Sold by Mourinho in 2014, but re-signed by Antonio Conte in 2016 the at times erratic defender would become a fan favourite, helping Chelsea to six prizes during his two spell association with the club, winning the Premier League, FA Cup (Twice), Champions Leauge and Europa League (Twice). David Luiz would eventually leave for Arsenal in 2019, under the management of former teammate and then manager Frank Lampard.
One homecoming that everyone associated with Chelsea can look fondly back on is the return of Didier Drogba.
The big-game player would cement himself as an all-time club legend, winning no less than 14 trophies during his 9-year association with the West London club.
Undoubtedly his greatest feat in a Chelsea shirt came in the 2012 Champions League final. Scoring a late equalizer before scoring the decisive spot-kick against Bayern Munich in the German’s home of the Allianz Arena. The first time Chelsea had ever won Europe’s most coveted prize.
A fitting end to Drogba’s Chelsea career, or so was thought. A return in 2014-15 saw the Ivory Coast international feature 40 times in all competitions, helping the Blues and Drogba to another league and cup double.
The nature of Chelsea’s buying back ex-players is not a new thing that has occurred since the Roman Abramovich era. No, back in 1997 the club made Graeme Le Saux the most expensive defender in English football at the time after re-signing the left-back from Blackburn Rovers, who had left for Ewood Park four years previous.
Avoiding the same mistakes
Now every club has made the mistake of selling a future star in the making or an underperforming player, only to then shine bright at their next venture, but in Chelsea’s unfortunate case not one but two of the world’s current outstanding players are on that list, in Mohamed Salah and Kevin De Bruyne.
Salah would leave Stamford Bridge in 2016, after making just 19 appearances for the Blues in his short two uninspiring years at the club, which included two loan spells in Serie A, but to be fair to Chelsea and then manager Mourinho, not even they could have foreseen the transformation Salah has undertaken during his career-defining 5 years so far at Liverpool.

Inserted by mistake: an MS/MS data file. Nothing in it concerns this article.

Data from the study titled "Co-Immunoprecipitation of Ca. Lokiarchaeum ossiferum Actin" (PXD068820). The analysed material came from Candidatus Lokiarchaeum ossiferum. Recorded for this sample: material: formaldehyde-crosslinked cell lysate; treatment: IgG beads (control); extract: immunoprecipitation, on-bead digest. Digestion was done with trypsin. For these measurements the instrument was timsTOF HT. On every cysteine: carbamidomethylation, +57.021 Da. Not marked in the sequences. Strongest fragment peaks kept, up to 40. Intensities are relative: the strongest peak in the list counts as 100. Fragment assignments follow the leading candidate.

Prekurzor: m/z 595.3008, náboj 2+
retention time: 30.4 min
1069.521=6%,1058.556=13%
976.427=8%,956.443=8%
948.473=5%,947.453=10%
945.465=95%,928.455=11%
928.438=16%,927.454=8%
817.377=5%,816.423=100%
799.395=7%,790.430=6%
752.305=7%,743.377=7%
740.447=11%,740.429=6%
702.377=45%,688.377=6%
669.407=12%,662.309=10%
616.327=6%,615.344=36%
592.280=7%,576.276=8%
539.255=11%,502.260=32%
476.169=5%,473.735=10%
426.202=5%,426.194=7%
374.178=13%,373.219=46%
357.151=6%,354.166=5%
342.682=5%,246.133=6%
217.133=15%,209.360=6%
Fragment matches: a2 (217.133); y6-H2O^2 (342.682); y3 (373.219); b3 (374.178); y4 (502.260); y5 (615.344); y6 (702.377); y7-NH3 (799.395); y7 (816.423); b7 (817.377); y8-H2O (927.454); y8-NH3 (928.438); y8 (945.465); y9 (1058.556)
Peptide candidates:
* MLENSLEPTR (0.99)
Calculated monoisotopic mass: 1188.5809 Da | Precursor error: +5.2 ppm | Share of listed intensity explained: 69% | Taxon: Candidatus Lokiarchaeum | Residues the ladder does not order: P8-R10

The same can be said for Kevin De Bruyne, despite the Belgian’s obvious talents from a young age, no one could have seen the rise to stardom De Bruyne’s path took which has seen him stake claim to arguably the greatest midfielder in Premier League history.
Making just 9 outings in total for Chelsea and again under the guidance of Mourinho, the midfielder would be sold for a tidy profit, selling to German club Werder Bremen. However, there will always be a regret hanging over the club about what could have been had the club kept the midfielder.
People go to the bank when they want a loan, football clubs go to Chelsea.
Last season Chelsea had no less than 21 players out on loan, many of whom are young talents that cannot currently find a pathway into the first team at Stamford Bridge.
Chelsea won’t want to make previous mistakes by selling another future star in the making such as Kevin De Bruyne, Mo Salah, or Declan Rice. With last season’s stars Armando Broja, Levi Colwill, Connor Gallagher & Ian Maatsen to name but just a few, all who played regular first-team football away from Stamford Bridge last season, and will be hungry for more of the same this up-and-coming season, and could be tempted away from West London should the opportunity not arise.
With Chelsea under a new regime could this be the time we finally see the academy stars finally given a chance in the first team?